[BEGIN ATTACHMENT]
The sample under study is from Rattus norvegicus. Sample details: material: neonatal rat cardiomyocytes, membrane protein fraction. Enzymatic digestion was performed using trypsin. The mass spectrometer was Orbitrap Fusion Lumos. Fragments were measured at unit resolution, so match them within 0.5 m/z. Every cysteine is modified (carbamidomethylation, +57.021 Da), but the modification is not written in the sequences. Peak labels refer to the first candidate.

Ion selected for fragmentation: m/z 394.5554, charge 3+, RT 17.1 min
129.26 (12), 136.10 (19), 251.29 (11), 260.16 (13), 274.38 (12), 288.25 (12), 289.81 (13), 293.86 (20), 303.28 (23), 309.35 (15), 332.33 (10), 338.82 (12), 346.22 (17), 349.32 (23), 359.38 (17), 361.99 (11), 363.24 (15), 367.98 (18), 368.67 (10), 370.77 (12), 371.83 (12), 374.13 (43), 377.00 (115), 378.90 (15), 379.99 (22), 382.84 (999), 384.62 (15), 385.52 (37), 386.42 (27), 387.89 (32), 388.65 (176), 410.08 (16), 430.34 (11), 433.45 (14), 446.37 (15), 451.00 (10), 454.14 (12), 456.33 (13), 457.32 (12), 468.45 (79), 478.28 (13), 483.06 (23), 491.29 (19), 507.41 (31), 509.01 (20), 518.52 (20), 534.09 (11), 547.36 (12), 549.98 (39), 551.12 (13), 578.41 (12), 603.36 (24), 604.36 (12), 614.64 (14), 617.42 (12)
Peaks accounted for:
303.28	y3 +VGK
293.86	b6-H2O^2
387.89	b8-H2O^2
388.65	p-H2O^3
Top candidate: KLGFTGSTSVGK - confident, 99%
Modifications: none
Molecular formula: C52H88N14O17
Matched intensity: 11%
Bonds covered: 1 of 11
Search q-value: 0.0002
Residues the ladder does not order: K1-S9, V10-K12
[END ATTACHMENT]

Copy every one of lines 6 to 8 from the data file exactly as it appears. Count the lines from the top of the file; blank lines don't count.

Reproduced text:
293.86	b6-H2O^2
387.89	b8-H2O^2
388.65	p-H2O^3